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Privacy and Security

Information technology lets people learn about one another on a scale previously unimaginable. Information in the wrong hands can be harmful. Scholars on this site consider problems of privacy, fraud, identity, and security posed by the digital age.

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TAP Blog

Professor Danielle Citron is the inaugural director of the LawTech Center, a new scholarly center at the University of Virginia Law School.
Next week, privacy law experts Professor Daniel Solove, George Washington University, and Professor Paul Schwartz, University of California, Berkeley, gather privacy and security professionals together for a 3-day virtual forum.
Introduction to several recent articles by TAP scholars that explore the impact of artificial intelligence technologies on the future of work, racial and gender equity, privacy, and administrative accountability.
George Washington University law professor Daniel Solove shares his conversation with Oscar Gandy about his reflections on the past 30 years of data gathering. This interview coincides with the publication of the 2nd edition of Professor Gandy’s book, The Panoptic Sort.
In their new paper, “Breaking the Privacy Gridlock: A Broader Look at Remedies,” privacy experts Chris Hoofnagle, James Dempsey, Ira Rubinstein, and Katherine Strandburg examine regulatory structures outside the field of information privacy in order to identify enforcement and remedy structures that may be useful in developing federal consumer privacy legislation.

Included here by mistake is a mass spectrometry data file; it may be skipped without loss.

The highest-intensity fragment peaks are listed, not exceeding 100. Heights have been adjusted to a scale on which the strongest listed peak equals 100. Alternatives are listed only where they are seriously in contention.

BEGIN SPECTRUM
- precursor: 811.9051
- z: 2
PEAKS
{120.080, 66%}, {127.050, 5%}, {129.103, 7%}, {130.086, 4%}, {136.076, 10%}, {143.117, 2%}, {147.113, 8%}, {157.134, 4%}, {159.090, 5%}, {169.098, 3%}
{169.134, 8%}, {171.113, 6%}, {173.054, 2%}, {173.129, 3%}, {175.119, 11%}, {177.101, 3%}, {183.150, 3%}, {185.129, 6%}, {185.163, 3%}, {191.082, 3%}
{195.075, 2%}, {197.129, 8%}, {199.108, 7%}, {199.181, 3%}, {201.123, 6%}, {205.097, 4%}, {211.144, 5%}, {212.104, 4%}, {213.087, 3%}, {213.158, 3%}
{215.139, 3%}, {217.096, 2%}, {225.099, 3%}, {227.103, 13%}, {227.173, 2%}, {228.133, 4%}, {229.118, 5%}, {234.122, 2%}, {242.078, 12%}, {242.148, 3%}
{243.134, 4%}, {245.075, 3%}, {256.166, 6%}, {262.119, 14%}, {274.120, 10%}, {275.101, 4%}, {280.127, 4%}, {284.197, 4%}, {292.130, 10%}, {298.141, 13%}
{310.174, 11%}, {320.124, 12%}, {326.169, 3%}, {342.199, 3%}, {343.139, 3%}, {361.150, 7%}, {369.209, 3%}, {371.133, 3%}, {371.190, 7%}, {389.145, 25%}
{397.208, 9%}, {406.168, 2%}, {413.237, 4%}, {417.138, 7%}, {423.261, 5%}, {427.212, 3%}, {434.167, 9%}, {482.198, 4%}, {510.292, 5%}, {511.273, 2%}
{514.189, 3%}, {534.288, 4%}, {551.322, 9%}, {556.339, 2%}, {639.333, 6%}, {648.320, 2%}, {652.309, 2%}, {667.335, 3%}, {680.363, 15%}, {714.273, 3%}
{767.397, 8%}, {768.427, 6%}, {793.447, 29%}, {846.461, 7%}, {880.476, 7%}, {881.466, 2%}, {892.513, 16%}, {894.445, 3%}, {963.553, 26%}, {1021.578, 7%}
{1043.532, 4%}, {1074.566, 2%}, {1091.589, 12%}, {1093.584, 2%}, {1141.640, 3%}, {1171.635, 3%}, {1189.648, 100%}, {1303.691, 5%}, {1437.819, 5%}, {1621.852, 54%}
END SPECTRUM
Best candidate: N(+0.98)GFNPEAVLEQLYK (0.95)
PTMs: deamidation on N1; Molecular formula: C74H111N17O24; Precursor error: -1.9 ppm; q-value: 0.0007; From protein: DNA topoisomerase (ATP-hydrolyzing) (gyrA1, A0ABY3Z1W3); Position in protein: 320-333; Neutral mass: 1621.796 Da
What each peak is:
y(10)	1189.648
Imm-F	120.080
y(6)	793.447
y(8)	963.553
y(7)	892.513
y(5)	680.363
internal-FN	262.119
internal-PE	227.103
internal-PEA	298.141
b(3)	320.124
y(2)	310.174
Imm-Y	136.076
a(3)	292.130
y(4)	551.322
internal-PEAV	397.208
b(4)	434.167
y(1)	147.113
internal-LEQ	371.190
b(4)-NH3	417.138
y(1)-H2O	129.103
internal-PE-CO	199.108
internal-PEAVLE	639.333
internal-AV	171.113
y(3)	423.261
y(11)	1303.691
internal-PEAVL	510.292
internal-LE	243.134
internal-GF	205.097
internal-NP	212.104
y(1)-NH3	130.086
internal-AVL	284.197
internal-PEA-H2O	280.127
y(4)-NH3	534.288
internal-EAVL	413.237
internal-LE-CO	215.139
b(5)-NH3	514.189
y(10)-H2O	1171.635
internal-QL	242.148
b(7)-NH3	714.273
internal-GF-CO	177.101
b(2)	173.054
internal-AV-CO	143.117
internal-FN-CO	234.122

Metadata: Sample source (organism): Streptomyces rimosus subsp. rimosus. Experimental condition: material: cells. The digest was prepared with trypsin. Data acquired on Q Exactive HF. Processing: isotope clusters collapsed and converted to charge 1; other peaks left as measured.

Professor Joseph Turow, Annenberg School for Communication, discusses the technology changes in voice profiling, and explains how “companies could soon tailor what they try to sell you based on the mood conveyed by the sound of your voice.”
In this second of a two-part article exploring the intense negotiations between the US and EU over adequate surveillance in the name of national security, Professor Theodore Christakis, University Grenoble Alpes, examines the EU position on the relevance of the European Convention on Human Rights (ECHR) and shares possible counter-arguments for the US perspective.
In this first of a two-part articles exploring the intense negotiations between the US and EU over what should be included and excluded when it comes to surveillance in the name of national security, and as a successor to the now invalid Privacy Shield, Professor Theodore Christakis, University Grenoble Alpes, delves into the US arguments for direct access to data by its intelligence agencies.
In their new article, “Privacy Harms,” privacy experts and law professors Danielle Citron, University of Virginia, and Daniel Solove, George Washington University, discuss the legal challenges in holding privacy violators accountable for the harms they cause.
Professor Nicholas Economides, Stern School of Business of NYU, and Professor Ioannis Lianos, University College of London Faculty of Laws, explain how digital platforms have caused a market failure.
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Fact Sheets

Privacy and Consumers

There are a number of privacy issues related to how online companies collect, store, use and share personally identifiable information; and how consumers are informed about what is done with their information online.

Quote

Talking about abortion online in Texas? What you say on Facebook or Twitter could hurt you

“This is such a terrifying assault on intimate privacy. It incentivizes spying and exposure of women and girls and their intimate relationships and reproductive life that is unfathomably troubling.” — Danielle Citron, Professor of Law, University of Virginia

Danielle Citron
USA Today
September 4, 2021

Featured Article

The Impact of Online Surveillance on Behavior

Online surveillance has a chilling effect on online behavior, affecting Google searches, Wikipedia use, and expression of controversial opinions. Researchers can study consumer behavior before and after the shock of revelations about surveillance in 2013.

By: Catherine Tucker, Alex Marthews